Council likely to lower taxes despite updgrades suggestion
By Daveen Rae Kurutz
Published: Wednesday, Dec. 19, 2012, 8:51 p.m.
Export officials expect to pass a 2013 budget this month that would lower property taxes throughout the borough, but one council member said he has reservations about the idea.
Council Vice President Dave Pascuzzi said the surplus money could be needed for other projects, including making the borough more handicap accessible.
“I'm not in agreement with the reduction to our budget,” Pascuzzi said. “Especially when we could use the money for our infrastructure.”
Earlier this month, borough secretary Tonia Waryas unveiled a preliminary budget that calls for a 2-mill reduction in the property tax rate to 14 mills. The proposal would lower taxes for a home assessed at $25,000 — the average assessed value in Export — by about $50.
Mayor Michael Calder, who developed the budget with Waryas, said the decrease in tax rate is a testament to the work of council and other officials. Council enacted a 1.4-mill property tax rate increase in the 2011 budget to help pay past-due engineering bills and the borough's financial responsibility to the Turtle Creek flood-control project.
Finances are much better now for the borough, Calder said. Council approved paying the final engineering bill last week, and the flood-control project was completed in October. Also, a property bequeathed to the borough by businessman Joseph “Junior” Hall is generating $2,000 in rent per month.
“The message is clear,” Calder said. “Right now, things are good financially in Export. I can't say what will happen next year.”
While things are good financially, Pascuzzi said not everything is running as it should in the borough. He said he has submitted several “work orders” to the public works department during the past few months regarding large pot holes and sidewalks in poor conditions.
Pascuzzi uses a wheelchair to navigate the borough after he had his right foot amputated this summer from complications with diabetes. He said maneuvering through the borough is difficult, given the condition of sidewalks.
“I can't drive, and when I get out in my wheelchair on our roads, it's bad,” Pascuzzi said. “It's not a good thing when you can't go past telephone poles in a wheelchair.”
He suggested using the extra money to make the borough's sidewalks handicap accessible. Council also is working to make the borough building handicap accessible. Currently, borough meetings are held in the firefighter's social hall along Lincoln Avenue.
A plan to build a ramp in the building would have cost about $40,000, but that plan was nixed in August because of the length of the ramp. Pascuzzi has contacted other companies to receive an estimate to install a lift to reach the second floor of the building, where council chambers are located.
Under the federal Americans with Disabilities Act, communities were required to review all municipal facilities in 1992 with an eye toward making public building accessible to people with disabilities. The changers weren't required, but alternatives — such as moving public meetings from a second-story room to ground-level space to accommodate those who have difficulty with stairs — are required when a building or program is inaccessible.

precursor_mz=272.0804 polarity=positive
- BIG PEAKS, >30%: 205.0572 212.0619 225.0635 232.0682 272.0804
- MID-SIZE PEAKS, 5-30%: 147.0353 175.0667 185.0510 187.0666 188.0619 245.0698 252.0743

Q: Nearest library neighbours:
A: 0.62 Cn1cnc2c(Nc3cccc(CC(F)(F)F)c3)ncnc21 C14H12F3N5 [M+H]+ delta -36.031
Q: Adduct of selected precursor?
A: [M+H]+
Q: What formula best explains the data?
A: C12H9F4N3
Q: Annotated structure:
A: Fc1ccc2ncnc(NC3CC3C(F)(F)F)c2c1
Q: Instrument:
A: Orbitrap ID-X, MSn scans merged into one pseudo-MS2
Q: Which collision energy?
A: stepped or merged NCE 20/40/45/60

Pascuzzi said he will vote to pass the budget, but he said he wishes other options had been considered.
“Instead of depleting our budget, we could have had these areas fixed,” Pascuzzi said. “Then our borough could be fully accessible to people with disabilities and who use a wheelchair.”
Daveen Rae Kurutz is a staff writer for Trib Total Media. She can be reached at 412-856-7400, ext. 8627, or firstname.lastname@example.org.
Show commenting policy
TribLive commenting policy
You are solely responsible for your comments and by using TribLive.com you agree to our Terms of Service.
We moderate comments. Our goal is to provide substantive commentary for a general readership. By screening submissions, we provide a space where readers can share intelligent and informed commentary that enhances the quality of our news and information.
While most comments will be posted if they are on-topic and not abusive, moderating decisions are subjective. We will make them as carefully and consistently as we can. Because of the volume of reader comments, we cannot review individual moderation decisions with readers.
We value thoughtful comments representing a range of views that make their point quickly and politely. We make an effort to protect discussions from repeated comments either by the same reader or different readers.
We follow the same standards for taste as the daily newspaper. A few things we won't tolerate: personal attacks, obscenity, vulgarity, profanity (including expletives and letters followed by dashes), commercial promotion, impersonations, incoherence, proselytizing and SHOUTING. Don't include URLs to Web sites.
We do not edit comments. They are either approved or deleted. We reserve the right to edit a comment that is quoted or excerpted in an article. In this case, we may fix spelling and punctuation.
We welcome strong opinions and criticism of our work, but we don't want comments to become bogged down with discussions of our policies and we will moderate accordingly.
We appreciate it when readers and people quoted in articles or blog posts point out errors of fact or emphasis and will investigate all assertions. But these suggestions should be sent via e-mail. To avoid distracting other readers, we won't publish comments that suggest a correction. Instead, corrections will be made in a blog post or in an article.
- Moody’s downgrades Monroeville debt rating to Aa3
- Budget vote delayed until new Monroeville council takes office in January
- Pitcairn drug bust yields 36 arrests
- Pitcairn Patter: Special neighborhood watch meeting on tap